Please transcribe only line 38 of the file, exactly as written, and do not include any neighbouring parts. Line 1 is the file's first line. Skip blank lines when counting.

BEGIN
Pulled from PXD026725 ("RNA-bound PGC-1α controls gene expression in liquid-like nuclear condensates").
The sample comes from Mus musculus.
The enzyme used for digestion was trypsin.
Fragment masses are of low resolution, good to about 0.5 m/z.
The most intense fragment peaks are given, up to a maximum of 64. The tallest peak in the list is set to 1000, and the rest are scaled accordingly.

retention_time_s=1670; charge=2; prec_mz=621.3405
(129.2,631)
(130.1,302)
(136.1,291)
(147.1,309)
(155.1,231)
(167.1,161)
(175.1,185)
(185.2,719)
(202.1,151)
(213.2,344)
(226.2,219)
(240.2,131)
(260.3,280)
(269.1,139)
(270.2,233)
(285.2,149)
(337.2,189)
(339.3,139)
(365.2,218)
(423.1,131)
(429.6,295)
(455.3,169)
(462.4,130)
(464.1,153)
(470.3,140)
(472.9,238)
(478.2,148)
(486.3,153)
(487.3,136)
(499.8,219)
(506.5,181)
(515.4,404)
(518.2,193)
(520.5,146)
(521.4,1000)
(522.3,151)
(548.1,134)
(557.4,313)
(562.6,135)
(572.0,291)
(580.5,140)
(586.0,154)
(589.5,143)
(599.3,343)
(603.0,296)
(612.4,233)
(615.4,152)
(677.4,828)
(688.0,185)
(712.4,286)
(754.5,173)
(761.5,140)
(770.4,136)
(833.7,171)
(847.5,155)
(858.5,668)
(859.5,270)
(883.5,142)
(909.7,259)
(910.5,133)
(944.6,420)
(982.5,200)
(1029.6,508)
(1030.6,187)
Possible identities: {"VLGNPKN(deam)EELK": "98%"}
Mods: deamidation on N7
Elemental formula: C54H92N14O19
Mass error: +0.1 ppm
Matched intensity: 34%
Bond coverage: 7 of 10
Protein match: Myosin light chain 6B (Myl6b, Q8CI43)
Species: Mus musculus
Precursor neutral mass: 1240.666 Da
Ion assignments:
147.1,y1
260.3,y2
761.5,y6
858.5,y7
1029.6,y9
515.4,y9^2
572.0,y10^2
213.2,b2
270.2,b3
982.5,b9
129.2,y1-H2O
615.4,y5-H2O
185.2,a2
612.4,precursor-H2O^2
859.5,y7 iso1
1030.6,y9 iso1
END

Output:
(515.4,404)